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A Rare Case of Primary Polydipsia in a Child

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A Rare Case of Primary Polydipsia in a Child

Madhav Kamath1, Dinesh Nayak1, Chandrika D. Nayak2.
1Department of Pediatrics, Melaka Manipal Medical College, Manipal Campus, Manipal University, Manipal, India, 2Department of Biochemistry, Melaka Manipal Medical College, Manipal Campus, Manipal University, Manipal, India.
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Kamath M, Nayak D, Nayak C D. A Rare case of Primary Polydipsia in Child. Pediatr Oncall J. 2011;8: 45-46.

Address for Correspondence
Dr. Madhav Kamath, Assistant Professor in Pediatrics, Dr. T.M.A. Pai Hospital, Udupi. 576101, India.
 
Email
drmadhavkamath@gmail.com
 
Keywords
Primary polydipsia, Central diabetes insipidus, Nephrogenic diabetes insipidus, Osmolality, Arginine vasopressin
 
A 2 year 11 months old boy was admitted with complaints of polydipsia and polyuria. It had started about 11 months back with an intervening asymptomatic period of about 6 months. Recurrence of symptoms was observed in the last two months and more since last 1 week before admission to the hospital. Past history was not suggestive of any trauma, CNS infections, renal disorder or drug intake except for post measles local abscess. A significant gross motor developmental delay was present in early infancy; however is functioning age appropriately presently. Family history for similar symptomatology and unexplained deaths was unremarkable. Clinical examination revealed weight of 11.9 kgs (on 10th centile), height of 87cms (just below 5th centile) and head circumference of 51cms (just above the mean). Rest of clinical examination was unremarkable. He was allowed ad lib fluids for a 24hr period and his 24hr urine output was documented for 2 consecutive days during the hospital stay. His fluid intake was 5.5L/m²/day, and urine output was 14ml/kg/hour suggestive of polydipsia and polyuria. Urinalysis revealed low specific gravity (1.005) and urine osmolality of 144 mosm /kg indicating water diuresis. Initial blood investigations revealed normal total and differential count, urea, creatinine, sodium, potassium, calcium, phosphorus and alkaline phosphatase. His blood gas was not showing acidosis and random blood sugar was normal (125mg/dl). Serum osmolality done during ad lib fluid intake was 262 mosm/kg. Water deprivation test was administered under close supervision, to delineate other causes revealed blood osmolality returning to normalcy, with serially increasing urine osmolality up to 837mosm/kg and no further significant increase (less than 9%) of osmolality noticed following administration of vasopressin. Hence a clinical diagnosis of psychogenic polydipsia was made. MRI scan of the head was done and was found to be normal. Thyroid function test revealed thyronormalcy state. Mother was counseled and advised to restrict fluids, following which she reported less demanding of fluids by the child over a period of time.

Disorders of water balance presenting with polydipsia and polyuria could be caused due to central diabetes insipidus (CDI), nephrogenic diabetes insipidus or primary polydipsia (1, 2). Central diabetes insipidus is due to the defect in the production of arginine vasopressin (AVP) while nephrogenic diabetes insipidus occurs due to the defect in the renal response to vasopressin (1). Primary polydipsia (PPD) is an uncommon clinical disorder characterized by excessive water-drinking in the absence of a physiologic stimulus to drink (3). Primary polydipsia (PPD) can be due to inappropriate thirst drive (Psychogenic polydipsia) or can be due to hypothalamic damage that alters thirst (neurogenic polydipsia). However in neurogenic polydipsia AVP secretion is normal. Primary polydipsia (PPD) is an uncommon clinical disorder characterized by excessive water-drinking in the absence of a physiologic stimulus to drink (3). The excessive water drinking is well tolerated unless hyponatremia intervenes (3). However PPD is reported to be a common occurrence in adult inpatients suffering from psychiatric disorders wherein the underlying pathophysiology is unclear and multiple factors are indicated including hypothalamic defect and adverse medication effects (4). PPD is rare in infants and children (5). The diagnosis of PPD is one of exclusion and requires special investigation and management. The most important test is the water deprivation test which should be undertaken carefully. Polydipsia and polyuria can result in chronic changes or complications, such as bowel and bladder dilation, hydronephrosis and renal failure (6,7,8). Still unclear is why only a subgroup of polydipsic patients become hyponatremic (9). Hyponatremia does not usually develop from over ingestion of water, since the renal capacity for free water excretion (about 28 liters a day) is usually more than adequate to handle large fluid volume loads (10, 11). Hyponatremia in PPD can progress to water intoxication and is characterized by symptoms of confusion, lethargy, and psychosis, and seizures or death (4). This case reveals, it is prudent to contemplate a diagnosis of primary polydipsia in children though overtly it may seem to be diabetes insipidus/mellitus as evidenced by huge amount fluid intake and polyuria.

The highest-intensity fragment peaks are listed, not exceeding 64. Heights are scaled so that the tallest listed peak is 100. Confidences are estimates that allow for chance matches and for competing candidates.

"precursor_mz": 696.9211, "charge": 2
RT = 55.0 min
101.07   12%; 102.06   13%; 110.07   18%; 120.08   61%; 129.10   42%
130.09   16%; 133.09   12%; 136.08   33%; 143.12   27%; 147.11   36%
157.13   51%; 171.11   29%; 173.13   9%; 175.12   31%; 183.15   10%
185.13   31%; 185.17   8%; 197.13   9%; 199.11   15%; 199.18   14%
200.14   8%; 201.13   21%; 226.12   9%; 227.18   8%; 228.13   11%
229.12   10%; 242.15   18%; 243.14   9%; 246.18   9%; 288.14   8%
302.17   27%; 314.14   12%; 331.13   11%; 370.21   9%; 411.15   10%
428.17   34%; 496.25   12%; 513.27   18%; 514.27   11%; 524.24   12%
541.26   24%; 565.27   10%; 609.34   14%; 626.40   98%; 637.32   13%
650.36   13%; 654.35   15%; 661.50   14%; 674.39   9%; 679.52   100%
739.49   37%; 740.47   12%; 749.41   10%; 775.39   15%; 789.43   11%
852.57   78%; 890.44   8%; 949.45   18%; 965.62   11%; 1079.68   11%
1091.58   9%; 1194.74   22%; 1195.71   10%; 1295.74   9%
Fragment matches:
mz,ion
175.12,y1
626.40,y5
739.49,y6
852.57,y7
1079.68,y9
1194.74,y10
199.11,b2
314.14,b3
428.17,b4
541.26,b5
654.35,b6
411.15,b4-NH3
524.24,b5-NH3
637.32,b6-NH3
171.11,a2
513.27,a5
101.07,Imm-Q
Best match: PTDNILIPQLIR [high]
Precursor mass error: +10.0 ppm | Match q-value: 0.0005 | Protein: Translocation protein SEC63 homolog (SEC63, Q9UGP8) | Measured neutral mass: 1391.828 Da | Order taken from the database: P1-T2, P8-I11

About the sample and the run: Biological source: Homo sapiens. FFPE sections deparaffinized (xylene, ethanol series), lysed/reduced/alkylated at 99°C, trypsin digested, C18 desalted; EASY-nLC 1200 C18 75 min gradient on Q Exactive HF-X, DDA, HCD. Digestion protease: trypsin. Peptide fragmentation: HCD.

Funding
None
 
Conflict of Interest
None
 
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Last Updated : 01 April 2011 Vol 8 Issue 4 Art #25

Cite this article as: :
Kamath M, Nayak D, Nayak C D. A Rare case of Primary Polydipsia in Child. Pediatr Oncall J. 2011;8: 45-46.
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